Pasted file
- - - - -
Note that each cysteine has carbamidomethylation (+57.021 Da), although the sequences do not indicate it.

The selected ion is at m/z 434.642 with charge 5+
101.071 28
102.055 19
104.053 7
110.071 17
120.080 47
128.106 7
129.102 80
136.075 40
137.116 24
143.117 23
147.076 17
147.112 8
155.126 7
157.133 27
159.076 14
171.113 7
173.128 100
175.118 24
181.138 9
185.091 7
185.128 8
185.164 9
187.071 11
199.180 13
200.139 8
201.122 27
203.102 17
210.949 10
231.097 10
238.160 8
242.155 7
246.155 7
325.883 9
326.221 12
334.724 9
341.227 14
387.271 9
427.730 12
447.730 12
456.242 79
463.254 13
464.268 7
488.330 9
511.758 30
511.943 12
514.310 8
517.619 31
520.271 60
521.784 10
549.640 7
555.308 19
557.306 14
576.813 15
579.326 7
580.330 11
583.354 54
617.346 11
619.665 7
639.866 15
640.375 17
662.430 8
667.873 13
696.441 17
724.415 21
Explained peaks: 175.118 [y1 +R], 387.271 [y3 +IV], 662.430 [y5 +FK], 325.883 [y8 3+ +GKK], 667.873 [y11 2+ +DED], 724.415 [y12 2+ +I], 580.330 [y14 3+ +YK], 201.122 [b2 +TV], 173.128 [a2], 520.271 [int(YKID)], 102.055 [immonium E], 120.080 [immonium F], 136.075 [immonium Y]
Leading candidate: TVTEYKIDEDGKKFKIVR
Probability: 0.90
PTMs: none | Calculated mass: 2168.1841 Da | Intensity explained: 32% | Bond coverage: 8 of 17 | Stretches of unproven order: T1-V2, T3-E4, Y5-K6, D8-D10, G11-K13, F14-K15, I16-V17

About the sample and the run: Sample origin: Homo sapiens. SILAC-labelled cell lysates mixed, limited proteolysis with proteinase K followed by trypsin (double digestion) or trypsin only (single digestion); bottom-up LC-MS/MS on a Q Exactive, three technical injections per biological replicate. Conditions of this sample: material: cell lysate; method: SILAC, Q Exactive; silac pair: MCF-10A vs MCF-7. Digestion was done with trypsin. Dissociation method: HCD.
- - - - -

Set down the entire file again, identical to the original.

Note that each cysteine has carbamidomethylation (+57.021 Da), although the sequences do not indicate it.

The selected ion is at m/z 434.642 with charge 5+
101.071 28
102.055 19
104.053 7
110.071 17
120.080 47
128.106 7
129.102 80
136.075 40
137.116 24
143.117 23
147.076 17
147.112 8
155.126 7
157.133 27
159.076 14
171.113 7
173.128 100
175.118 24
181.138 9
185.091 7
185.128 8
185.164 9
187.071 11
199.180 13
200.139 8
201.122 27
203.102 17
210.949 10
231.097 10
238.160 8
242.155 7
246.155 7
325.883 9
326.221 12
334.724 9
341.227 14
387.271 9
427.730 12
447.730 12
456.242 79
463.254 13
464.268 7
488.330 9
511.758 30
511.943 12
514.310 8
517.619 31
520.271 60
521.784 10
549.640 7
555.308 19
557.306 14
576.813 15
579.326 7
580.330 11
583.354 54
617.346 11
619.665 7
639.866 15
640.375 17
662.430 8
667.873 13
696.441 17
724.415 21
Explained peaks: 175.118 [y1 +R], 387.271 [y3 +IV], 662.430 [y5 +FK], 325.883 [y8 3+ +GKK], 667.873 [y11 2+ +DED], 724.415 [y12 2+ +I], 580.330 [y14 3+ +YK], 201.122 [b2 +TV], 173.128 [a2], 520.271 [int(YKID)], 102.055 [immonium E], 120.080 [immonium F], 136.075 [immonium Y]
Leading candidate: TVTEYKIDEDGKKFKIVR
Probability: 0.90
PTMs: none | Calculated mass: 2168.1841 Da | Intensity explained: 32% | Bond coverage: 8 of 17 | Stretches of unproven order: T1-V2, T3-E4, Y5-K6, D8-D10, G11-K13, F14-K15, I16-V17

About the sample and the run: Sample origin: Homo sapiens. SILAC-labelled cell lysates mixed, limited proteolysis with proteinase K followed by trypsin (double digestion) or trypsin only (single digestion); bottom-up LC-MS/MS on a Q Exactive, three technical injections per biological replicate. Conditions of this sample: material: cell lysate; method: SILAC, Q Exactive; silac pair: MCF-10A vs MCF-7. Digestion was done with trypsin. Dissociation method: HCD.